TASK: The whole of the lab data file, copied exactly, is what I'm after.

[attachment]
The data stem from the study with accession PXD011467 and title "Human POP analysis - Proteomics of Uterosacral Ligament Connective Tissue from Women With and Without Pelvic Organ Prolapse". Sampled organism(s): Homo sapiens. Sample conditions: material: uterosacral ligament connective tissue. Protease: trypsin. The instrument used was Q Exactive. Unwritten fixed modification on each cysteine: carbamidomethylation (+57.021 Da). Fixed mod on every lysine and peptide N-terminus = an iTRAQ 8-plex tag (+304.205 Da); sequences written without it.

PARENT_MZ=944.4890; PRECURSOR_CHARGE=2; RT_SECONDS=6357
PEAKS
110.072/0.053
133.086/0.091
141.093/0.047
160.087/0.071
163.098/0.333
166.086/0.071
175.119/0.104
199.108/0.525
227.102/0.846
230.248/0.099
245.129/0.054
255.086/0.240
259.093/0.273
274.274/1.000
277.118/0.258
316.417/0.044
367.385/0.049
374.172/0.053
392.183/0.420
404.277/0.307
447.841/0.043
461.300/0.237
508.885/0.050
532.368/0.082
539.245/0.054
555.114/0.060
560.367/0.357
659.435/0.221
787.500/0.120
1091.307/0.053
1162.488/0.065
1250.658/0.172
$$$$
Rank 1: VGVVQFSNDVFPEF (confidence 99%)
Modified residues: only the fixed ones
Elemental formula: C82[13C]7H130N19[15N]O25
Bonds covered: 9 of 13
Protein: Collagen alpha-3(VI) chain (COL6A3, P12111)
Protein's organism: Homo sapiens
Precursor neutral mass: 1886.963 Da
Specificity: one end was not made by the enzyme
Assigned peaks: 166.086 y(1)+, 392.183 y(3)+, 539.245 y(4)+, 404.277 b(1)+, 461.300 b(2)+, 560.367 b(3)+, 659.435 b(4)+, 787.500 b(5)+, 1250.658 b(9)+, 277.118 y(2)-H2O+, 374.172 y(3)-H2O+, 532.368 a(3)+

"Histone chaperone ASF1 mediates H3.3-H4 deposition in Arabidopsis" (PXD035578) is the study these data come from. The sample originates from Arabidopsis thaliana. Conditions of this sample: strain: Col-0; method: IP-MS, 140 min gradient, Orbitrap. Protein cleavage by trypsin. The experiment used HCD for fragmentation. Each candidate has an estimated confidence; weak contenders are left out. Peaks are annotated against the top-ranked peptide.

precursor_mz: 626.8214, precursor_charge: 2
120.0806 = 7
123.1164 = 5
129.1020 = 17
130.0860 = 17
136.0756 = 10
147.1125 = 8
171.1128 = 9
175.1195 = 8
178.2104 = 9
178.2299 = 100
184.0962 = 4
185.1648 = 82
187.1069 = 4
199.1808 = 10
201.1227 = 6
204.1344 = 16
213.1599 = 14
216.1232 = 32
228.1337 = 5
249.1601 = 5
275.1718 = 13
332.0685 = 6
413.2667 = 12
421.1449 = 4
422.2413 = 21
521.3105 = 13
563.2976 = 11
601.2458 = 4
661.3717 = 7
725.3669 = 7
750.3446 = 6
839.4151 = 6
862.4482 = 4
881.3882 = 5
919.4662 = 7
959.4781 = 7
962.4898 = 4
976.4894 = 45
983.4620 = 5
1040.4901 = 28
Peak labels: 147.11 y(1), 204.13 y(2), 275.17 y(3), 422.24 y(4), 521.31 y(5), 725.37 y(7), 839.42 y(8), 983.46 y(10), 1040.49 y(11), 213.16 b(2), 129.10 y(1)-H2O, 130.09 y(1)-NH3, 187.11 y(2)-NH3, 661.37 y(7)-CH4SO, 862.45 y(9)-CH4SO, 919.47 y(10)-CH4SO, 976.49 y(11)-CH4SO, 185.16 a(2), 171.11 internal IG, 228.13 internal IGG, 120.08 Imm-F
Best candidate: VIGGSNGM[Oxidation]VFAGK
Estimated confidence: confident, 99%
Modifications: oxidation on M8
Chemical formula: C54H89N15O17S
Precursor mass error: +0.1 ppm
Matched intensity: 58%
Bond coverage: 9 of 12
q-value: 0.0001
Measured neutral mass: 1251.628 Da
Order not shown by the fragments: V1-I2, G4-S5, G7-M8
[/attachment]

The data stem from the study with accession PXD011467 and title "Human POP analysis - Proteomics of Uterosacral Ligament Connective Tissue from Women With and Without Pelvic Organ Prolapse". Sampled organism(s): Homo sapiens. Sample conditions: material: uterosacral ligament connective tissue. Protease: trypsin. The instrument used was Q Exactive. Unwritten fixed modification on each cysteine: carbamidomethylation (+57.021 Da). Fixed mod on every lysine and peptide N-terminus = an iTRAQ 8-plex tag (+304.205 Da); sequences written without it.

PARENT_MZ=944.4890; PRECURSOR_CHARGE=2; RT_SECONDS=6357
PEAKS
110.072/0.053
133.086/0.091
141.093/0.047
160.087/0.071
163.098/0.333
166.086/0.071
175.119/0.104
199.108/0.525
227.102/0.846
230.248/0.099
245.129/0.054
255.086/0.240
259.093/0.273
274.274/1.000
277.118/0.258
316.417/0.044
367.385/0.049
374.172/0.053
392.183/0.420
404.277/0.307
447.841/0.043
461.300/0.237
508.885/0.050
532.368/0.082
539.245/0.054
555.114/0.060
560.367/0.357
659.435/0.221
787.500/0.120
1091.307/0.053
1162.488/0.065
1250.658/0.172
$$$$
Rank 1: VGVVQFSNDVFPEF (confidence 99%)
Modified residues: only the fixed ones
Elemental formula: C82[13C]7H130N19[15N]O25
Bonds covered: 9 of 13
Protein: Collagen alpha-3(VI) chain (COL6A3, P12111)
Protein's organism: Homo sapiens
Precursor neutral mass: 1886.963 Da
Specificity: one end was not made by the enzyme
Assigned peaks: 166.086 y(1)+, 392.183 y(3)+, 539.245 y(4)+, 404.277 b(1)+, 461.300 b(2)+, 560.367 b(3)+, 659.435 b(4)+, 787.500 b(5)+, 1250.658 b(9)+, 277.118 y(2)-H2O+, 374.172 y(3)-H2O+, 532.368 a(3)+

"Histone chaperone ASF1 mediates H3.3-H4 deposition in Arabidopsis" (PXD035578) is the study these data come from. The sample originates from Arabidopsis thaliana. Conditions of this sample: strain: Col-0; method: IP-MS, 140 min gradient, Orbitrap. Protein cleavage by trypsin. The experiment used HCD for fragmentation. Each candidate has an estimated confidence; weak contenders are left out. Peaks are annotated against the top-ranked peptide.

precursor_mz: 626.8214, precursor_charge: 2
120.0806 = 7
123.1164 = 5
129.1020 = 17
130.0860 = 17
136.0756 = 10
147.1125 = 8
171.1128 = 9
175.1195 = 8
178.2104 = 9
178.2299 = 100
184.0962 = 4
185.1648 = 82
187.1069 = 4
199.1808 = 10
201.1227 = 6
204.1344 = 16
213.1599 = 14
216.1232 = 32
228.1337 = 5
249.1601 = 5
275.1718 = 13
332.0685 = 6
413.2667 = 12
421.1449 = 4
422.2413 = 21
521.3105 = 13
563.2976 = 11
601.2458 = 4
661.3717 = 7
725.3669 = 7
750.3446 = 6
839.4151 = 6
862.4482 = 4
881.3882 = 5
919.4662 = 7
959.4781 = 7
962.4898 = 4
976.4894 = 45
983.4620 = 5
1040.4901 = 28
Peak labels: 147.11 y(1), 204.13 y(2), 275.17 y(3), 422.24 y(4), 521.31 y(5), 725.37 y(7), 839.42 y(8), 983.46 y(10), 1040.49 y(11), 213.16 b(2), 129.10 y(1)-H2O, 130.09 y(1)-NH3, 187.11 y(2)-NH3, 661.37 y(7)-CH4SO, 862.45 y(9)-CH4SO, 919.47 y(10)-CH4SO, 976.49 y(11)-CH4SO, 185.16 a(2), 171.11 internal IG, 228.13 internal IGG, 120.08 Imm-F
Best candidate: VIGGSNGM[Oxidation]VFAGK
Estimated confidence: confident, 99%
Modifications: oxidation on M8
Chemical formula: C54H89N15O17S
Precursor mass error: +0.1 ppm
Matched intensity: 58%
Bond coverage: 9 of 12
q-value: 0.0001
Measured neutral mass: 1251.628 Da
Order not shown by the fragments: V1-I2, G4-S5, G7-M8